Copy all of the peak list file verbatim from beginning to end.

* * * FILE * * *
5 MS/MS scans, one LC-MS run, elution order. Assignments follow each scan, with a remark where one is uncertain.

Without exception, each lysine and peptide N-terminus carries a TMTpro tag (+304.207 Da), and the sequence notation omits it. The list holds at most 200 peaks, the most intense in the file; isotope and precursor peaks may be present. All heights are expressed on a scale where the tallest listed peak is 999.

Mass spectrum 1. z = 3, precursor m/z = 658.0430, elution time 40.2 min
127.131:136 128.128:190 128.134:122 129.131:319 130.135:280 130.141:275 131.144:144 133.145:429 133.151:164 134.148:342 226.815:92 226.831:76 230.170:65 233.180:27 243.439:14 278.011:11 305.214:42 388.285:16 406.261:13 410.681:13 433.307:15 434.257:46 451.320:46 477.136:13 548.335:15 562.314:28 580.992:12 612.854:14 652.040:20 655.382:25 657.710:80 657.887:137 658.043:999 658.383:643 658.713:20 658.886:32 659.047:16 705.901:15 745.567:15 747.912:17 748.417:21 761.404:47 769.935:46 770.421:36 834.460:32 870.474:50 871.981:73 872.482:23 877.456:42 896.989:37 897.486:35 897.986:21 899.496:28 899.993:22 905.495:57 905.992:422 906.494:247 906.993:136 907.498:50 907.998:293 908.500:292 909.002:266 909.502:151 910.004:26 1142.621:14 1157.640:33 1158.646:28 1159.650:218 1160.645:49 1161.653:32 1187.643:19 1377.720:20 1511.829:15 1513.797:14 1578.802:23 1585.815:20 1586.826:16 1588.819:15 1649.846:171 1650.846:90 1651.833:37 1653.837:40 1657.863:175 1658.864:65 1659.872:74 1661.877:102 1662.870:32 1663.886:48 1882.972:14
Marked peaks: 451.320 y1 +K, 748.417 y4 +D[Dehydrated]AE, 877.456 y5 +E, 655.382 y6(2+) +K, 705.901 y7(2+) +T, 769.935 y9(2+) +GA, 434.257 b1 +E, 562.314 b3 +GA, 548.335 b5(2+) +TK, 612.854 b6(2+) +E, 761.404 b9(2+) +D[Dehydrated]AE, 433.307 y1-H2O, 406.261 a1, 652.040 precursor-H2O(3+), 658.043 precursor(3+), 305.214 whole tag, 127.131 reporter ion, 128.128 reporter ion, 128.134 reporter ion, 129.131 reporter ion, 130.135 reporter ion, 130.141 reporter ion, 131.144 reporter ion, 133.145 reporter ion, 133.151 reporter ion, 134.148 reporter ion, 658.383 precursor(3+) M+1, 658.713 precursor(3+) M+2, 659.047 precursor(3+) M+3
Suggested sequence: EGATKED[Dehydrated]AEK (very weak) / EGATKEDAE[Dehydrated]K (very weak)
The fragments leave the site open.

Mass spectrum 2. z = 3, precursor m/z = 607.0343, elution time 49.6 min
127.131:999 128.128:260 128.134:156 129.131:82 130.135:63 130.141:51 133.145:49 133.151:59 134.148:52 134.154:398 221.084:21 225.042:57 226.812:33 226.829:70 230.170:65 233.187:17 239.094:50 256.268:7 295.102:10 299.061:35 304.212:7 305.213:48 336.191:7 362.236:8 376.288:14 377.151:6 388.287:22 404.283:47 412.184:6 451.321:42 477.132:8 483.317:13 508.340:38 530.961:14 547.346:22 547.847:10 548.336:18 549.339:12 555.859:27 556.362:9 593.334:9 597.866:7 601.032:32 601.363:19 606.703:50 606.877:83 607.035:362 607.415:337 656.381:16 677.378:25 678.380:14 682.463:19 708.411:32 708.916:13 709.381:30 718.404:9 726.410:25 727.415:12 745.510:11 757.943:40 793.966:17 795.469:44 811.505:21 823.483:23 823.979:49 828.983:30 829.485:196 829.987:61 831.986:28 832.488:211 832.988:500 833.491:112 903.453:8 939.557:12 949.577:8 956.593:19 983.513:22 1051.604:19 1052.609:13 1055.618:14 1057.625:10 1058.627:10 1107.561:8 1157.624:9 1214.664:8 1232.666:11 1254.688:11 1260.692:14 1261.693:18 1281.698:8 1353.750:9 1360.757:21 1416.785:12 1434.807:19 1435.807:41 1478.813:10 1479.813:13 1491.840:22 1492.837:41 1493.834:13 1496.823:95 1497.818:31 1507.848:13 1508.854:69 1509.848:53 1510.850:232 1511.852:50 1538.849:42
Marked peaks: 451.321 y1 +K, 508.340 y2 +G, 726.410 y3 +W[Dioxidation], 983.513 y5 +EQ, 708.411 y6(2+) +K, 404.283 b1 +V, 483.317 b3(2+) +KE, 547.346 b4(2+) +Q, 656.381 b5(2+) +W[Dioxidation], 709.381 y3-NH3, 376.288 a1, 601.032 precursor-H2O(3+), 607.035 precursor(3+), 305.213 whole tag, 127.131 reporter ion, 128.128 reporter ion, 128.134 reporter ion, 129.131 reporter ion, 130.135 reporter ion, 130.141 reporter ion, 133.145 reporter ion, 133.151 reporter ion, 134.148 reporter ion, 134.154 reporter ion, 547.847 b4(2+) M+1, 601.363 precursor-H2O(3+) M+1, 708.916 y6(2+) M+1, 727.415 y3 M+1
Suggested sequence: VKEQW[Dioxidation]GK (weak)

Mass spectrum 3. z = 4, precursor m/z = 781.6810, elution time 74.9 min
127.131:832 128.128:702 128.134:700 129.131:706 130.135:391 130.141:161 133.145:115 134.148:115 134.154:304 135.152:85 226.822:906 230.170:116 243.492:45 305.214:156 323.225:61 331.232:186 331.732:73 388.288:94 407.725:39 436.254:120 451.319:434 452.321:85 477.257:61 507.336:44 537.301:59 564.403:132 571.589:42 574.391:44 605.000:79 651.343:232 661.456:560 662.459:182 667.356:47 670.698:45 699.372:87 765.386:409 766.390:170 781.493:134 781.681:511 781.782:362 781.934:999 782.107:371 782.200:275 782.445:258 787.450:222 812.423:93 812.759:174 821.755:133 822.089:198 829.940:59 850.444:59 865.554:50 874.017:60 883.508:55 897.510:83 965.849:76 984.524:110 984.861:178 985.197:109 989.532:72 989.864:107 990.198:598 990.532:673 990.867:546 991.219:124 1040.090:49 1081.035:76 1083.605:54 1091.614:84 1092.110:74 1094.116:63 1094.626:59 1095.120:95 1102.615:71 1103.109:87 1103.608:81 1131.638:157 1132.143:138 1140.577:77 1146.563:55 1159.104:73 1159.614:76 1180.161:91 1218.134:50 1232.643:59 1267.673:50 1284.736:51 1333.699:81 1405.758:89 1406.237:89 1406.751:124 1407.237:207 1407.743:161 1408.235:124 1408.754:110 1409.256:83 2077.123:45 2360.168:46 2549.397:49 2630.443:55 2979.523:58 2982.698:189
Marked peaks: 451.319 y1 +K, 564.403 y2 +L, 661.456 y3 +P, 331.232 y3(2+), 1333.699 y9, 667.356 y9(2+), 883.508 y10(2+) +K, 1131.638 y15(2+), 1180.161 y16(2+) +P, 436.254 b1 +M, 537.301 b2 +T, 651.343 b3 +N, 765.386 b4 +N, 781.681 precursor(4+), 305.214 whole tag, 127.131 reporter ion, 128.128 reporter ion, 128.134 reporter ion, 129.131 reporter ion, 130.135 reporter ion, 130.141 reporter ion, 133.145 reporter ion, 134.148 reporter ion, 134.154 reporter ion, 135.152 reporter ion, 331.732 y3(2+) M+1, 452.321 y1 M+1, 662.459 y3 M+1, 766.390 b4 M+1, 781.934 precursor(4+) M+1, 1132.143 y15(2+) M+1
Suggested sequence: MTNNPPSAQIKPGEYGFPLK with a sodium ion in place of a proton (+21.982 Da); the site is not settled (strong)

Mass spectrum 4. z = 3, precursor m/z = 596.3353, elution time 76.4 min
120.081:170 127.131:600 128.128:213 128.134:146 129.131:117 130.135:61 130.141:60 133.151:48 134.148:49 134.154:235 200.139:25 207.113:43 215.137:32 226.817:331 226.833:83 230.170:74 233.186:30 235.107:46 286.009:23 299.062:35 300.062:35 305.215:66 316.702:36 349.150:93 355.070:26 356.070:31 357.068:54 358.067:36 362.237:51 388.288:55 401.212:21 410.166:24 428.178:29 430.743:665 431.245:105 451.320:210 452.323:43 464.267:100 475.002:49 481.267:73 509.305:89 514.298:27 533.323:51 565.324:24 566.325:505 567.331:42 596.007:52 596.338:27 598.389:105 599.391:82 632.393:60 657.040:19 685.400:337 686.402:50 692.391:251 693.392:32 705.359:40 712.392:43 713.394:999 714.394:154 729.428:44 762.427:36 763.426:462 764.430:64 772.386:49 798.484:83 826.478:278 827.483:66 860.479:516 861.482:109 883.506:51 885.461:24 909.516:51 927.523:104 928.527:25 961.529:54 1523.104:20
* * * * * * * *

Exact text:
5 MS/MS scans, one LC-MS run, elution order. Assignments follow each scan, with a remark where one is uncertain.

Without exception, each lysine and peptide N-terminus carries a TMTpro tag (+304.207 Da), and the sequence notation omits it. The list holds at most 200 peaks, the most intense in the file; isotope and precursor peaks may be present. All heights are expressed on a scale where the tallest listed peak is 999.

Mass spectrum 1. z = 3, precursor m/z = 658.0430, elution time 40.2 min
127.131:136 128.128:190 128.134:122 129.131:319 130.135:280 130.141:275 131.144:144 133.145:429 133.151:164 134.148:342 226.815:92 226.831:76 230.170:65 233.180:27 243.439:14 278.011:11 305.214:42 388.285:16 406.261:13 410.681:13 433.307:15 434.257:46 451.320:46 477.136:13 548.335:15 562.314:28 580.992:12 612.854:14 652.040:20 655.382:25 657.710:80 657.887:137 658.043:999 658.383:643 658.713:20 658.886:32 659.047:16 705.901:15 745.567:15 747.912:17 748.417:21 761.404:47 769.935:46 770.421:36 834.460:32 870.474:50 871.981:73 872.482:23 877.456:42 896.989:37 897.486:35 897.986:21 899.496:28 899.993:22 905.495:57 905.992:422 906.494:247 906.993:136 907.498:50 907.998:293 908.500:292 909.002:266 909.502:151 910.004:26 1142.621:14 1157.640:33 1158.646:28 1159.650:218 1160.645:49 1161.653:32 1187.643:19 1377.720:20 1511.829:15 1513.797:14 1578.802:23 1585.815:20 1586.826:16 1588.819:15 1649.846:171 1650.846:90 1651.833:37 1653.837:40 1657.863:175 1658.864:65 1659.872:74 1661.877:102 1662.870:32 1663.886:48 1882.972:14
Marked peaks: 451.320 y1 +K, 748.417 y4 +D[Dehydrated]AE, 877.456 y5 +E, 655.382 y6(2+) +K, 705.901 y7(2+) +T, 769.935 y9(2+) +GA, 434.257 b1 +E, 562.314 b3 +GA, 548.335 b5(2+) +TK, 612.854 b6(2+) +E, 761.404 b9(2+) +D[Dehydrated]AE, 433.307 y1-H2O, 406.261 a1, 652.040 precursor-H2O(3+), 658.043 precursor(3+), 305.214 whole tag, 127.131 reporter ion, 128.128 reporter ion, 128.134 reporter ion, 129.131 reporter ion, 130.135 reporter ion, 130.141 reporter ion, 131.144 reporter ion, 133.145 reporter ion, 133.151 reporter ion, 134.148 reporter ion, 658.383 precursor(3+) M+1, 658.713 precursor(3+) M+2, 659.047 precursor(3+) M+3
Suggested sequence: EGATKED[Dehydrated]AEK (very weak) / EGATKEDAE[Dehydrated]K (very weak)
The fragments leave the site open.

Mass spectrum 2. z = 3, precursor m/z = 607.0343, elution time 49.6 min
127.131:999 128.128:260 128.134:156 129.131:82 130.135:63 130.141:51 133.145:49 133.151:59 134.148:52 134.154:398 221.084:21 225.042:57 226.812:33 226.829:70 230.170:65 233.187:17 239.094:50 256.268:7 295.102:10 299.061:35 304.212:7 305.213:48 336.191:7 362.236:8 376.288:14 377.151:6 388.287:22 404.283:47 412.184:6 451.321:42 477.132:8 483.317:13 508.340:38 530.961:14 547.346:22 547.847:10 548.336:18 549.339:12 555.859:27 556.362:9 593.334:9 597.866:7 601.032:32 601.363:19 606.703:50 606.877:83 607.035:362 607.415:337 656.381:16 677.378:25 678.380:14 682.463:19 708.411:32 708.916:13 709.381:30 718.404:9 726.410:25 727.415:12 745.510:11 757.943:40 793.966:17 795.469:44 811.505:21 823.483:23 823.979:49 828.983:30 829.485:196 829.987:61 831.986:28 832.488:211 832.988:500 833.491:112 903.453:8 939.557:12 949.577:8 956.593:19 983.513:22 1051.604:19 1052.609:13 1055.618:14 1057.625:10 1058.627:10 1107.561:8 1157.624:9 1214.664:8 1232.666:11 1254.688:11 1260.692:14 1261.693:18 1281.698:8 1353.750:9 1360.757:21 1416.785:12 1434.807:19 1435.807:41 1478.813:10 1479.813:13 1491.840:22 1492.837:41 1493.834:13 1496.823:95 1497.818:31 1507.848:13 1508.854:69 1509.848:53 1510.850:232 1511.852:50 1538.849:42
Marked peaks: 451.321 y1 +K, 508.340 y2 +G, 726.410 y3 +W[Dioxidation], 983.513 y5 +EQ, 708.411 y6(2+) +K, 404.283 b1 +V, 483.317 b3(2+) +KE, 547.346 b4(2+) +Q, 656.381 b5(2+) +W[Dioxidation], 709.381 y3-NH3, 376.288 a1, 601.032 precursor-H2O(3+), 607.035 precursor(3+), 305.213 whole tag, 127.131 reporter ion, 128.128 reporter ion, 128.134 reporter ion, 129.131 reporter ion, 130.135 reporter ion, 130.141 reporter ion, 133.145 reporter ion, 133.151 reporter ion, 134.148 reporter ion, 134.154 reporter ion, 547.847 b4(2+) M+1, 601.363 precursor-H2O(3+) M+1, 708.916 y6(2+) M+1, 727.415 y3 M+1
Suggested sequence: VKEQW[Dioxidation]GK (weak)

Mass spectrum 3. z = 4, precursor m/z = 781.6810, elution time 74.9 min
127.131:832 128.128:702 128.134:700 129.131:706 130.135:391 130.141:161 133.145:115 134.148:115 134.154:304 135.152:85 226.822:906 230.170:116 243.492:45 305.214:156 323.225:61 331.232:186 331.732:73 388.288:94 407.725:39 436.254:120 451.319:434 452.321:85 477.257:61 507.336:44 537.301:59 564.403:132 571.589:42 574.391:44 605.000:79 651.343:232 661.456:560 662.459:182 667.356:47 670.698:45 699.372:87 765.386:409 766.390:170 781.493:134 781.681:511 781.782:362 781.934:999 782.107:371 782.200:275 782.445:258 787.450:222 812.423:93 812.759:174 821.755:133 822.089:198 829.940:59 850.444:59 865.554:50 874.017:60 883.508:55 897.510:83 965.849:76 984.524:110 984.861:178 985.197:109 989.532:72 989.864:107 990.198:598 990.532:673 990.867:546 991.219:124 1040.090:49 1081.035:76 1083.605:54 1091.614:84 1092.110:74 1094.116:63 1094.626:59 1095.120:95 1102.615:71 1103.109:87 1103.608:81 1131.638:157 1132.143:138 1140.577:77 1146.563:55 1159.104:73 1159.614:76 1180.161:91 1218.134:50 1232.643:59 1267.673:50 1284.736:51 1333.699:81 1405.758:89 1406.237:89 1406.751:124 1407.237:207 1407.743:161 1408.235:124 1408.754:110 1409.256:83 2077.123:45 2360.168:46 2549.397:49 2630.443:55 2979.523:58 2982.698:189
Marked peaks: 451.319 y1 +K, 564.403 y2 +L, 661.456 y3 +P, 331.232 y3(2+), 1333.699 y9, 667.356 y9(2+), 883.508 y10(2+) +K, 1131.638 y15(2+), 1180.161 y16(2+) +P, 436.254 b1 +M, 537.301 b2 +T, 651.343 b3 +N, 765.386 b4 +N, 781.681 precursor(4+), 305.214 whole tag, 127.131 reporter ion, 128.128 reporter ion, 128.134 reporter ion, 129.131 reporter ion, 130.135 reporter ion, 130.141 reporter ion, 133.145 reporter ion, 134.148 reporter ion, 134.154 reporter ion, 135.152 reporter ion, 331.732 y3(2+) M+1, 452.321 y1 M+1, 662.459 y3 M+1, 766.390 b4 M+1, 781.934 precursor(4+) M+1, 1132.143 y15(2+) M+1
Suggested sequence: MTNNPPSAQIKPGEYGFPLK with a sodium ion in place of a proton (+21.982 Da); the site is not settled (strong)

Mass spectrum 4. z = 3, precursor m/z = 596.3353, elution time 76.4 min
120.081:170 127.131:600 128.128:213 128.134:146 129.131:117 130.135:61 130.141:60 133.151:48 134.148:49 134.154:235 200.139:25 207.113:43 215.137:32 226.817:331 226.833:83 230.170:74 233.186:30 235.107:46 286.009:23 299.062:35 300.062:35 305.215:66 316.702:36 349.150:93 355.070:26 356.070:31 357.068:54 358.067:36 362.237:51 388.288:55 401.212:21 410.166:24 428.178:29 430.743:665 431.245:105 451.320:210 452.323:43 464.267:100 475.002:49 481.267:73 509.305:89 514.298:27 533.323:51 565.324:24 566.325:505 567.331:42 596.007:52 596.338:27 598.389:105 599.391:82 632.393:60 657.040:19 685.400:337 686.402:50 692.391:251 693.392:32 705.359:40 712.392:43 713.394:999 714.394:154 729.428:44 762.427:36 763.426:462 764.430:64 772.386:49 798.484:83 826.478:278 827.483:66 860.479:516 861.482:109 883.506:51 885.461:24 909.516:51 927.523:104 928.527:25 961.529:54 1523.104:20